A body of mass 400 grams was projected at four meters per second vertically downward from a point five meters above the ground. Use the work–energy principle to calculate the body’s kinetic energy when it was about to hit the ground. Take 𝑔 equals 9.8 meters per second squared.
We can draw a diagram with the labeled information from the problem about our object. It has a mass of 400 grams. It’s thrown vertically downward at a speed of four meters per second from a height of five meters. And we are looking to find the kinetic energy when the object is just about to hit the ground. We are instructed to use the work–energy principle. In equation form, this means that the net work done on an object is equal to the change in kinetic energy of the object. The net work done on an object is equal to the net force on the object times the displacement. So we can replace 𝑊 with 𝐹 times 𝑑. Change in kinetic energy means the final kinetic energy minus the initial kinetic energy. We should recall that the kinetic energy of an object is equal to one-half 𝑚𝑣 squared, where 𝑚 is the mass of the object measured in kilograms and 𝑣 is the speed of the object measured in meters per second.
As we’re solving for the final kinetic energy, we don’t need to change this variable. However, the problem did not give us the initial kinetic energy, so we need to replace this variable with an equal form, which would be one-half 𝑚𝑣 initial squared. The net force 𝐹 acting on the object is the force due to gravity as it’s pulling the object to the ground. We should remember that the force due to gravity is the mass of the object measured in kilograms times the acceleration due to gravity, which was given to us as 9.8 meters per second squared in the problem. We can go ahead and replace the net force in our equation with 𝑚𝑔. If we add the initial kinetic energy, the one-half 𝑚𝑣 initial squared, to both sides, we will now have an expression for the final kinetic energy. The final kinetic energy of the object is equal to 𝑚𝑔𝑑 plus one-half 𝑚𝑣 initial squared.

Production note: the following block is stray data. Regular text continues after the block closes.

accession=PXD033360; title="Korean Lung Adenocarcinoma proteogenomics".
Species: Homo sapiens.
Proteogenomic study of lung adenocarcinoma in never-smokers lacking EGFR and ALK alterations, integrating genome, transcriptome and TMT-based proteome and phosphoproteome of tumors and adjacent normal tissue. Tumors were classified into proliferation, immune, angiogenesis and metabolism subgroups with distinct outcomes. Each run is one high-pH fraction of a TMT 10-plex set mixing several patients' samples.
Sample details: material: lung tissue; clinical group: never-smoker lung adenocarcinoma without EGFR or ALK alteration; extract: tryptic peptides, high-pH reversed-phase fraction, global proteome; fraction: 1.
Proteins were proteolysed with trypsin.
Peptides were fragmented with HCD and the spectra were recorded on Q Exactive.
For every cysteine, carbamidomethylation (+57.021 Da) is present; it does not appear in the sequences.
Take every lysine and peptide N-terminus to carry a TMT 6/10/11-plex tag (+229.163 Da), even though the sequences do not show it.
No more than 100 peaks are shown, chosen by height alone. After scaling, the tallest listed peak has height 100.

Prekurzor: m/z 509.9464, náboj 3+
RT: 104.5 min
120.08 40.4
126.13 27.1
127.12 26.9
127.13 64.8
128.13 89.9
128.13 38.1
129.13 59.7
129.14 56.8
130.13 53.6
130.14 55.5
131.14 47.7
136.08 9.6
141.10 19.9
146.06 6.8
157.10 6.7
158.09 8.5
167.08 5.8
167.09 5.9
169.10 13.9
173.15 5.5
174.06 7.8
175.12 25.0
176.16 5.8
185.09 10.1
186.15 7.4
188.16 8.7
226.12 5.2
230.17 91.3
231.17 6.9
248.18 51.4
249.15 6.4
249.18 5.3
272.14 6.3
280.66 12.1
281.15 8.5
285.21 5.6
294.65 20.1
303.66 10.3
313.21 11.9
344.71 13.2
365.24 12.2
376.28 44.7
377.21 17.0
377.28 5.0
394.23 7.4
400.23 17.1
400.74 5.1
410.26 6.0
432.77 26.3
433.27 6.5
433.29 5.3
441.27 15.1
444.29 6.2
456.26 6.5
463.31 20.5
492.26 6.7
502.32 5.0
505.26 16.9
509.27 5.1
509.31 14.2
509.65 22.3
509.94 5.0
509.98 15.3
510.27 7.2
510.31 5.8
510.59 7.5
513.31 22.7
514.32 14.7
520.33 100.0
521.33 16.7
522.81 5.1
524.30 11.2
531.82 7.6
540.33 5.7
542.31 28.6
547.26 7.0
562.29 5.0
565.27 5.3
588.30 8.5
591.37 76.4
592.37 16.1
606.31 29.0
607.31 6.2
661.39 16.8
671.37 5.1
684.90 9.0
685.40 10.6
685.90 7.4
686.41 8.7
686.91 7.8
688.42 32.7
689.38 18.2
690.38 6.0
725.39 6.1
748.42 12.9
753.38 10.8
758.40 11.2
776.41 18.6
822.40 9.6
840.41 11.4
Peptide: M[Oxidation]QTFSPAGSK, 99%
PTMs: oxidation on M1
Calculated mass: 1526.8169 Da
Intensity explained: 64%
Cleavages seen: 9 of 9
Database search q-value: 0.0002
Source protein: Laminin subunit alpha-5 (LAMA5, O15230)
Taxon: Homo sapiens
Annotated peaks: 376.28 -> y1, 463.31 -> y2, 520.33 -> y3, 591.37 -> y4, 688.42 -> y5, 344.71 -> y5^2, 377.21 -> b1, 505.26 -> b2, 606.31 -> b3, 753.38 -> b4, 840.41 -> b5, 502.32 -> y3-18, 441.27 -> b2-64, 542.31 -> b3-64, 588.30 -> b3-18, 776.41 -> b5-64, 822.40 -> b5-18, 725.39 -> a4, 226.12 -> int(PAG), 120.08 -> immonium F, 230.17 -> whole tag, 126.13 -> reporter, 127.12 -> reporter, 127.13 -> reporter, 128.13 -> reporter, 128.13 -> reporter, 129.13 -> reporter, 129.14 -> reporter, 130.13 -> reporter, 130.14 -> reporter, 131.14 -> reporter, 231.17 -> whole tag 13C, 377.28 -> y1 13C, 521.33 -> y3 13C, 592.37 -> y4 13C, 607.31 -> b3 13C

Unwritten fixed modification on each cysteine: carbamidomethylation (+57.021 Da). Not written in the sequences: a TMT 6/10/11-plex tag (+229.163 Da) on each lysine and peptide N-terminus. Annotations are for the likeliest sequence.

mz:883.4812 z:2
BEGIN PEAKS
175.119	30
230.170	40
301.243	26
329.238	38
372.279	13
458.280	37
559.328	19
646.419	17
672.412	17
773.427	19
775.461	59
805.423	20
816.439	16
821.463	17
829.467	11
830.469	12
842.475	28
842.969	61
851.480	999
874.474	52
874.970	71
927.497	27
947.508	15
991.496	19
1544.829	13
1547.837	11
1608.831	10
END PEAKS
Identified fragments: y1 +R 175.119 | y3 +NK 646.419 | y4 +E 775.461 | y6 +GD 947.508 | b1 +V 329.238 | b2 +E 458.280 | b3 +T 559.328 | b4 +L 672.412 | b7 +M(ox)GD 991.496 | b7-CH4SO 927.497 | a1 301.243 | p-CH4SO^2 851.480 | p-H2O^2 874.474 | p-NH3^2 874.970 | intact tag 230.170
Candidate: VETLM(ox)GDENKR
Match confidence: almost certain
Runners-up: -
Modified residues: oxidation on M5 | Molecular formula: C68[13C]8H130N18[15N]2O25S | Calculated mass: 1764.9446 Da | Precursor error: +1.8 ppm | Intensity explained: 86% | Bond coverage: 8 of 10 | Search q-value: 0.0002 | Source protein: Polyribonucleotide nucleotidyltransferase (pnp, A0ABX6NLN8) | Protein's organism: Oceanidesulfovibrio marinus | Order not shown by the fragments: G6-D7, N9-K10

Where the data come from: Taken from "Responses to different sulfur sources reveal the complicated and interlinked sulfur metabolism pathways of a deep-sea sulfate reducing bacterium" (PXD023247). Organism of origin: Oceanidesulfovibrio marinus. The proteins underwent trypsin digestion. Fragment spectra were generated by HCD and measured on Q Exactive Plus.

Before we plug in any values from our problem, we have to first make sure that they’re all in the correct units. Looking over our values, the only variable that needs to be converted is the mass, from grams to kilograms. One kilogram is equal to 1,000 grams. When we divide 400 grams by 1,000, we end up with a mass for our object of 0.400 kilograms. We replace the mass of the object with 0.400, 𝑔 with 9.8, 𝑑 with five, and the initial speed with four. When we multiply out our first term, we get 19.6. And when we multiply out our second term, we get 3.2. Adding these two terms together, we end up with a final kinetic energy of 22.8 joules, where joules is the standard unit for energy and is represented by the capital J. Using the work–energy principle, the body’s final kinetic energy just as it’s about to hit the ground is 22.8 joules.